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Just because we accept Jesus as Savior and Lord of our life, does not mean we do not sin anymore. It is the nature that we are born with. And we live in a fallen world. However, we have the indwelling of the Holy Spirit. We are washed in Jesus’ blood and He took all of our sins, past, present and future to that cross on Calvary! Amazing Grace! Look at Romans 13:11-14, "Besides, you know the time (last days, brought in by Christ's resurrection) has come, the moment is here for you to stop sleeping and to wake up, because now our salvation is nearer than when we first began to believe. (The Christian is 'a child of the day' emancipated from the wicked world.) The night is nearly over, daylight is on the way: so let us throw off everything that belongs to darkness and equip ourselves for the light. Let us live decently, as in the light of day; with no orgies, or drunkenness, no promiscuity or pretentiousness, and no wrangling or jealousy. Let your armour be the Lord Jesus Christ, and stop worrying about how your disordered natural inclinations may be fulfilled." Remember, 1 John 1:9: “If we acknowledgement sins, He is trustworthy and upright, so that He will forgive our sins and will cleanse us from all evil." 1 John 2:1: “If anyone does sin we have an advocate with the Father, Jesus Christ, the upright. (2) He is the sacrifice to expiate our sins, and not only ours, but also those of the whole world." Be joyful in hope, pray and persevere. He is coming! I believe that if, IF it seemed we could lose our salvation, Jesus would rescue us from the world and take us home instantly. The moment we were saved, we became a citizen of heaven.
I would say that the intent of the cited passage is spiritual discipline (even though it might be very severe), rather than outright rejection. The glorified Christ is intending to do whatever is necessary to make the Laodiceans recognize their spiritual poverty and amend themselves. (If they were irretrievably lost, it seems to me that there would not be the suggestions for renewal in Revelation 3:18, or the hopeful note at the end of the message in Revelation 3:20-21.) His chastening is a sign of love, as noted in Revelation 3:19. I would say that all Christians would do well to self-examine their spiritual zeal on a recurring basis, and to renew it as indicated by that introspection.
The Laodecians were "neither cold nor hot" in their deeds, but were rather "lukewarm." The figurative language shows that their major sin was apathy. They weren't rushing to indulge in licentious deeds, but neither were they passionate to do the work of the Lord, nor were they realizing the paucity of their spiritual condition. (It also was a pointed metaphor pulled from their own water supply, which was brought in from elsewhere over great distance and arrived "lukewarm.") The Laodecians looked to their earthly goods and booming ecomomy as a sign they were fine, perhaps even blessed by God. For historical context of their general wealth, Tacitus writes of how they dealt with an Earthquake: "“One of the most famous cities of Asia, Laodicea, was in that same year [61 A.D.] overthrown by an earthquake and without any relief from us [Rome] recovered itself by its own resources.” Yet their wealth drove their complacency. They were not examining themselves spiritually or realizing that their outward condition was hardly a good metric for evaluating their inward condition. [How many Christians today view Earthly blessing as a sign they are doing good with God?] They were missing out on so many spiritual blessings in Christ because they were complacent and happy to sit in their earthly riches. "So because you are lukewarm, and neither hot nor cold, I will vomit you out of My mouth." The question hinges on, "What does this figure of speech mean?" Does it mean Christ will reject them entirely and cut them out? Is it a threat of physical consequence, such as another Earthquake like the recent one would push them out of the land? Is it a warning that their trust in their riches might lead them down a darker path? All of the above? Fortunately, this is not the only place in scripture this metaphor is encountered. "For the land has become defiled, therefore I have brought its punishment upon it, so the land has vomited out its inhabitants. But as for you, you are to keep My statutes and My judgments, and you shall not do any of these abominations...for the people of the land who were there before you did all these abominations, and the land has become defiled, so that the land will not vomit you out should you defile it, as it has vomited out the nation which was there before you. For whoever does any of these abominations, those persons who do so shall be cut off from among their people." Lev 18:25-29 And in Zophar's admittedly poor speech to Job, he does link vomit to the loss of riches: "...yet in his stomach his food sours into the venom of cobras within him. He will spit out the riches he swallowed; God will make his stomach vomit them up." Job 20:14-15 And in Jer 51:24, the link between 'swallowing up delicacies (earthly riches) and 'vomiting them out' is also made. Jesus' warning, in this case, touches on two main things: #1 they were not dealing with their own sins and were defiling the land while thinking they were doing well, and #2 the very riches they were trusting in were piling up against them. Hence Jesus exhorts them to seek His true riches, to be zealous and repent, and to seek to see themselves through His eyes. There is both a physical aspect and a spiritual aspect to this warning. If they keep piling up riches, while still spiritually blind and poor, they may be expelled or forced into a situation of poverty. And spiritually, if they continue to trust in riches over Christ, they may be expelled from Christ's body, the church. Historically, we can see a couple areas this warning was fulfilled: Laodecia suffered from Earthquakes before and after the one in 61A.D. In the early 7th century, the church building there was utterly destroyed, along with the city, in an Earthquake. Many Christians would have had to leave, or lost wealth, due to these. Many Laodecian Christians defected from Christ by worshiping emperor Domitian, 81-96 A.D., to keep their wealth, and would have been cut out of the church.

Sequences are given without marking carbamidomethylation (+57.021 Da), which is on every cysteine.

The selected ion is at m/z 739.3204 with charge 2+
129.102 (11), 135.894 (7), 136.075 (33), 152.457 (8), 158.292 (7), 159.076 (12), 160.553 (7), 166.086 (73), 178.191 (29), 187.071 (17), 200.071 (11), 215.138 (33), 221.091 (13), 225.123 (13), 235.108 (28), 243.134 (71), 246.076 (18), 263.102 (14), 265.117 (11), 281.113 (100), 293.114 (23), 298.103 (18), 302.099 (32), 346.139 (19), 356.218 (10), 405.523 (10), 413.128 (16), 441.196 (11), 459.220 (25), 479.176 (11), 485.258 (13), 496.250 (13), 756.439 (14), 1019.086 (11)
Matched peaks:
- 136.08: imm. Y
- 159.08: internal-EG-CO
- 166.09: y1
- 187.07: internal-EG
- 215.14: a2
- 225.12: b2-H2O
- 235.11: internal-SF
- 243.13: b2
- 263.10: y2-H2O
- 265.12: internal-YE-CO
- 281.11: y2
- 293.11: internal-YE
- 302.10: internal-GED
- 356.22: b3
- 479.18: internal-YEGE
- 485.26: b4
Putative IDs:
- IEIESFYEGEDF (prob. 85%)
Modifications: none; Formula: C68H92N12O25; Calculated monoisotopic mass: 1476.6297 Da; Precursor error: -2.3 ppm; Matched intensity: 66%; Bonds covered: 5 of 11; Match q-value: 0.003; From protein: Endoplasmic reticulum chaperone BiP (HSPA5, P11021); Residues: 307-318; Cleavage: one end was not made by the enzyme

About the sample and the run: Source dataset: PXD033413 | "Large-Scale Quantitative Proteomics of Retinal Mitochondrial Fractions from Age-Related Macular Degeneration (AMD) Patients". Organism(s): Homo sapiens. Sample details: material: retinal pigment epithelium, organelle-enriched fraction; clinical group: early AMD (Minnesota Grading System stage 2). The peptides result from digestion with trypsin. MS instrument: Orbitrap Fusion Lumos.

It is clear that Christ is not only the head but the judge of the church. In the book of the revelation, we are giving examples of Christ doing this very thing in judging the church. There is no play on words. In each instance, Christ says “I know your works“, and then he proceeds to list the things he is pleased with in the things that he is not pleased with. He also notes severe consequences if these churches do not repent. And one of the consequences he says that he will vomit them out. What does it mean to vomit? It means to reject or spew or throw something from you, out of your body. In another instance, he says plainly that he will remove their names from the lamb’s book of life. What is the lamb’s book of life? Is it not the book that contains the names of all those that are saved? The church is under a supreme delusion that grace will carry them through into heaven without the works in the fruits that Christ is looking for. Note, Christ does not mention grace, nor does he mention mercy, nor does he mention the love of God. God loves the entire world, yet still allows them to make choices that will end them in eternal damnation. Christ says that it has been given to him to judge from the Father. And he will do so shortly. Do not be deceived with the watered-down idea that people have now of who Christ is as the resurrected Lord and King, head of the church, and judge of the church. It is within his power to give salvation and to take it away. These examples of Christ judging the seven churches are a warning to all Christians, and insight into what we will also face and be held accountable for as those who follow Christ. Christ said that he can only do what he sees the father do. Does the Father not judge the unbelieving world, giving to each a reward according to their works? Indeed he does. And Christ will do the same with the church. Again, note he says, “I know your works.” Does Christ not expect the church to do works as he saw the father, desiring that we imitate him? Paul also followed the same thought of saying, “Imitate me as I imitate Christ.” We are to be imitators of the Lord Jesus Christ and his way, person, message, and works. Too many Christians today find comfort in never leaving the soft and cushy couch of grace. But they will be sadly mistaken when they are face to face with the Lord Jesus, believing that he spoke with a simple play on words, and they are held accountable for the works they did and did not do. This is a warning to the church: repent from your lukewarm and cowardly ways and do those things with Christ dead, or suffer the consequences - which can include losing your salvation. It is plainly written. For those who have ears to hear let them hear.